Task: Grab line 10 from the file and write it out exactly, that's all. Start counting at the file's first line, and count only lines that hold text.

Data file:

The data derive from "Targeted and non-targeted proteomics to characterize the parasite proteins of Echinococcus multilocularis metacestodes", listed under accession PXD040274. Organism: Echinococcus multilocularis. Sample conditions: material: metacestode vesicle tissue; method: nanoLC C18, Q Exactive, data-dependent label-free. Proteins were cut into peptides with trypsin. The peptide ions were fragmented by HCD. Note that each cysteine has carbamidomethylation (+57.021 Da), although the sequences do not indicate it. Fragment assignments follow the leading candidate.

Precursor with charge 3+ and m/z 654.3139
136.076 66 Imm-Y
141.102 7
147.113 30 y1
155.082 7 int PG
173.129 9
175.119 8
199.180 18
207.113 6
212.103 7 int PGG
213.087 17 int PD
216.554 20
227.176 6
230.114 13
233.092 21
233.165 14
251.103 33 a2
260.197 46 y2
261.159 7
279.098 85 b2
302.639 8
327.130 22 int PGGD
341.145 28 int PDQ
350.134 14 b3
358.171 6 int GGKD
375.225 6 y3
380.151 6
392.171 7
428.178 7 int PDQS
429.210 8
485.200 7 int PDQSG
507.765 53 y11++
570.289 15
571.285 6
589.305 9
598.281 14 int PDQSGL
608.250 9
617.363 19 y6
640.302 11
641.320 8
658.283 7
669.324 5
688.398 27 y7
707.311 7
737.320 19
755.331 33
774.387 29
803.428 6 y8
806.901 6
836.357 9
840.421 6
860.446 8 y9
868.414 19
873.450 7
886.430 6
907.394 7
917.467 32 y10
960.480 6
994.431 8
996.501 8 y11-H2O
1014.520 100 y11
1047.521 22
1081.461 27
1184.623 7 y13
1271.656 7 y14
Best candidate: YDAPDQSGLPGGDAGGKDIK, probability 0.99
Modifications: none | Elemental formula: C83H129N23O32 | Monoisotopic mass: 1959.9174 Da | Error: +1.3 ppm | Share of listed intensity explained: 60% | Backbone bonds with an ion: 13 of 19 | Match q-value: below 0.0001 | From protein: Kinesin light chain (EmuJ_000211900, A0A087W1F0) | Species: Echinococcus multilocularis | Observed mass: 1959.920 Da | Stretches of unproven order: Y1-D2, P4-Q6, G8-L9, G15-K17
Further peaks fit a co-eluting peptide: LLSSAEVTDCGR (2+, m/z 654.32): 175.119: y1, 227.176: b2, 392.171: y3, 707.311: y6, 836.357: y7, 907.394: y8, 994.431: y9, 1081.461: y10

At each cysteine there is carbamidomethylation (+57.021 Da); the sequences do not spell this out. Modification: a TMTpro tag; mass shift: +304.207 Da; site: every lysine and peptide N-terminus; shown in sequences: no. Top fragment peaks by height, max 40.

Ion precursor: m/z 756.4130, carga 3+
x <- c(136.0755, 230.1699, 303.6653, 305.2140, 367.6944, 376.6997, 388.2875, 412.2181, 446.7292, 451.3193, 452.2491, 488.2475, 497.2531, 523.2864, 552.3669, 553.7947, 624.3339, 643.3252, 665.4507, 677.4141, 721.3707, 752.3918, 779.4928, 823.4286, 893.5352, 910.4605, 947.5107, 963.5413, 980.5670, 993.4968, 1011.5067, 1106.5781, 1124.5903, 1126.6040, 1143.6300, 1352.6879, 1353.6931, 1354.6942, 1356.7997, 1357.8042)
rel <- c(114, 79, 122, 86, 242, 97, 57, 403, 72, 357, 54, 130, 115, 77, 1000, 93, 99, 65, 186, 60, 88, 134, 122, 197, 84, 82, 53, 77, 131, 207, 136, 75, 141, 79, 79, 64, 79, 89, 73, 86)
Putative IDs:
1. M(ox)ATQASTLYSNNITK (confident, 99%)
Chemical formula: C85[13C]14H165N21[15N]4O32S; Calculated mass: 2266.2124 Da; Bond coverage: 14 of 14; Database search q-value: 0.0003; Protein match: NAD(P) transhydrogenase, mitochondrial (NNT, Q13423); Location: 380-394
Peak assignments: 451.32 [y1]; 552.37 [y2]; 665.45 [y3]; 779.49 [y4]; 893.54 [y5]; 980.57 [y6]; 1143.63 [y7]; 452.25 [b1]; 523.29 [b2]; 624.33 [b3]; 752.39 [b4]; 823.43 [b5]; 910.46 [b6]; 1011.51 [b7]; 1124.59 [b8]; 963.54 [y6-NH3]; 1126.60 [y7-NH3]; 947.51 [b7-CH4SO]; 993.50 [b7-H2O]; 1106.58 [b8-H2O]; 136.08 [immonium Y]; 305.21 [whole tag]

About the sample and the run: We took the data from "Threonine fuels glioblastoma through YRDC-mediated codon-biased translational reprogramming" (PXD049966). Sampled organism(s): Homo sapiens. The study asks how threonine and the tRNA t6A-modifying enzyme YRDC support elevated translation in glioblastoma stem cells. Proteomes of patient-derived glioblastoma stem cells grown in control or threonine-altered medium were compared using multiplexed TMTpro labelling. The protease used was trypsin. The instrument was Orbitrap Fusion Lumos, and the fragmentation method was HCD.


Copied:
207.113 6